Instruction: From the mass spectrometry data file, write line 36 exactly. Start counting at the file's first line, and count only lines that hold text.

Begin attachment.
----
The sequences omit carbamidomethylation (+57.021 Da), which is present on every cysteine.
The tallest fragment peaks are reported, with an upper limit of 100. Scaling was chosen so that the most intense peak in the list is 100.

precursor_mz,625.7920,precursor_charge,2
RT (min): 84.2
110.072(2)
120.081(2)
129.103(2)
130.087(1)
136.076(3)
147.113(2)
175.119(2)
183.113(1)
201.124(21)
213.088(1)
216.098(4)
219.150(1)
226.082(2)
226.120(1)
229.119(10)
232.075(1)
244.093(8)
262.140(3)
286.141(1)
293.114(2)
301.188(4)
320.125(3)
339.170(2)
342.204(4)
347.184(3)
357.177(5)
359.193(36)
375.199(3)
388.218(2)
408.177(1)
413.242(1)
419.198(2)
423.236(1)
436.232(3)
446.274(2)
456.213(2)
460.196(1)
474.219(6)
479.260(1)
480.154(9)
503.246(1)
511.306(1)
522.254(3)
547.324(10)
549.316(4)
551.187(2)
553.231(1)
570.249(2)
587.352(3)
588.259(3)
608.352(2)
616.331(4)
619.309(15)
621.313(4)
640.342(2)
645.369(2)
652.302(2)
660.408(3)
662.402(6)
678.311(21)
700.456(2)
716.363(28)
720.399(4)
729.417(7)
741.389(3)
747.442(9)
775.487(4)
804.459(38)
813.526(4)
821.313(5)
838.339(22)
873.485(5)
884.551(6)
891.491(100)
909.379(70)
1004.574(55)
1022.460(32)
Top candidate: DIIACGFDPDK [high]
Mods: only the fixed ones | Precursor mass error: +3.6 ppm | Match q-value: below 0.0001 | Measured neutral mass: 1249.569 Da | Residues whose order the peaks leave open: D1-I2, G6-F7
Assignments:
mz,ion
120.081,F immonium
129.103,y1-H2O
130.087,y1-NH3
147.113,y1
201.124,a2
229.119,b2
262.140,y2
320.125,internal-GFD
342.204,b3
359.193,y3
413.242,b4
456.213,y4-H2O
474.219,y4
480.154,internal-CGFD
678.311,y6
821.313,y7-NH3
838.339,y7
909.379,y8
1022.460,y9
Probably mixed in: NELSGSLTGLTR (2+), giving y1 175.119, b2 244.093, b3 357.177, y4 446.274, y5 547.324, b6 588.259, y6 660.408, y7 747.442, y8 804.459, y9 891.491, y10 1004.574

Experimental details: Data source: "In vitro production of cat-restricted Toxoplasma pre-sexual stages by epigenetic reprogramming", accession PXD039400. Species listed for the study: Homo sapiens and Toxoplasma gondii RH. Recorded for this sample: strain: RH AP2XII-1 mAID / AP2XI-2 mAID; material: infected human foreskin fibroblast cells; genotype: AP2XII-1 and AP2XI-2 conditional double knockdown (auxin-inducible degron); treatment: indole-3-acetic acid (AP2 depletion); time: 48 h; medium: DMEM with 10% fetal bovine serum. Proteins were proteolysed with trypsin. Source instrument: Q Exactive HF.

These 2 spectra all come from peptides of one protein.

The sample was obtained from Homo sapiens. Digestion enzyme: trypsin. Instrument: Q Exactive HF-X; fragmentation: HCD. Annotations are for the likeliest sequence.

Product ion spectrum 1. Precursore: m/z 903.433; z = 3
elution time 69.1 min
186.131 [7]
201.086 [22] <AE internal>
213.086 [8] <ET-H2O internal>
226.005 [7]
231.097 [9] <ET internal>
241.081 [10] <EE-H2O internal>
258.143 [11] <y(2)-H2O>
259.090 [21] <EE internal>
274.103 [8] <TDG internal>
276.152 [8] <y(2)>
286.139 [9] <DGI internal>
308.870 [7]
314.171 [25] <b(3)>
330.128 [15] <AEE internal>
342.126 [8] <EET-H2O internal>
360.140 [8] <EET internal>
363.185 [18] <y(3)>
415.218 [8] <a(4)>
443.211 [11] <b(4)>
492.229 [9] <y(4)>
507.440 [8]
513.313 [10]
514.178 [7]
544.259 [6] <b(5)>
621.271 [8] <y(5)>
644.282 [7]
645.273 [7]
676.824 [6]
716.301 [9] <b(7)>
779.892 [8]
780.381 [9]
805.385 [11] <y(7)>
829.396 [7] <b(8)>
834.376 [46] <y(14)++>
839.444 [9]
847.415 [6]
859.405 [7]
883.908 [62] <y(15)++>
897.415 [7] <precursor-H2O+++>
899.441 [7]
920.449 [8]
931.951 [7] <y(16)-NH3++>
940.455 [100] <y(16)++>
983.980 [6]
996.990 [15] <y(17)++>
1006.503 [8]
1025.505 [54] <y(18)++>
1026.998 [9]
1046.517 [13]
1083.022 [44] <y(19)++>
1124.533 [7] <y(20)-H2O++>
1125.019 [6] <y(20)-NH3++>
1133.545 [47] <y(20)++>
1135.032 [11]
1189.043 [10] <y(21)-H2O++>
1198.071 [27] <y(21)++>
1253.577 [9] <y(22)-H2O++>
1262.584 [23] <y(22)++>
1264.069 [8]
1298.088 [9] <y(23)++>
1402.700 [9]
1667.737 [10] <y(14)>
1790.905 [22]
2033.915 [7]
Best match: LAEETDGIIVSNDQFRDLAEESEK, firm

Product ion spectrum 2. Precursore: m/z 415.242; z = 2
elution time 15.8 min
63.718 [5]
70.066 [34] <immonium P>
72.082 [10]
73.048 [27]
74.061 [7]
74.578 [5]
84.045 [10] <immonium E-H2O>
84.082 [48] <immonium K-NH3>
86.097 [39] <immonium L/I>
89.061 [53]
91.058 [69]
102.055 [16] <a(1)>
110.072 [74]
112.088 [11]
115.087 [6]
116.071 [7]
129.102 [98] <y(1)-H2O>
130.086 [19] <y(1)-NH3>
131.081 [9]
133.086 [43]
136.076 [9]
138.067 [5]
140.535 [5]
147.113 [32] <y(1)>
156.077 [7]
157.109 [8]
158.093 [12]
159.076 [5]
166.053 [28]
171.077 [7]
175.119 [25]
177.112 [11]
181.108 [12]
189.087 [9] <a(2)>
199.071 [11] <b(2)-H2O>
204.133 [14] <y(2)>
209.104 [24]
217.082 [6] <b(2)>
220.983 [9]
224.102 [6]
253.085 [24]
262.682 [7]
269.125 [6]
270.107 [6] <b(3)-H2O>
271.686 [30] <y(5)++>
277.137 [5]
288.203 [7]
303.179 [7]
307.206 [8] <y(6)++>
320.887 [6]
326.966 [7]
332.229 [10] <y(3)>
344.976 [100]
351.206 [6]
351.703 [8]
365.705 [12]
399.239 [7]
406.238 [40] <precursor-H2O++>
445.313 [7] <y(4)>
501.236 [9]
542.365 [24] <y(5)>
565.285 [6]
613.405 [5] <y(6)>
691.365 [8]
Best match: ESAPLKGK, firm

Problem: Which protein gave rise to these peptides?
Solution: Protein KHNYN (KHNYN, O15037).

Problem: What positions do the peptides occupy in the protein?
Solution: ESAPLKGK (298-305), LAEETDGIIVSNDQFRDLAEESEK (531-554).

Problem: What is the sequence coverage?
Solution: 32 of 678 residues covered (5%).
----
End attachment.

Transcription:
419.198(2)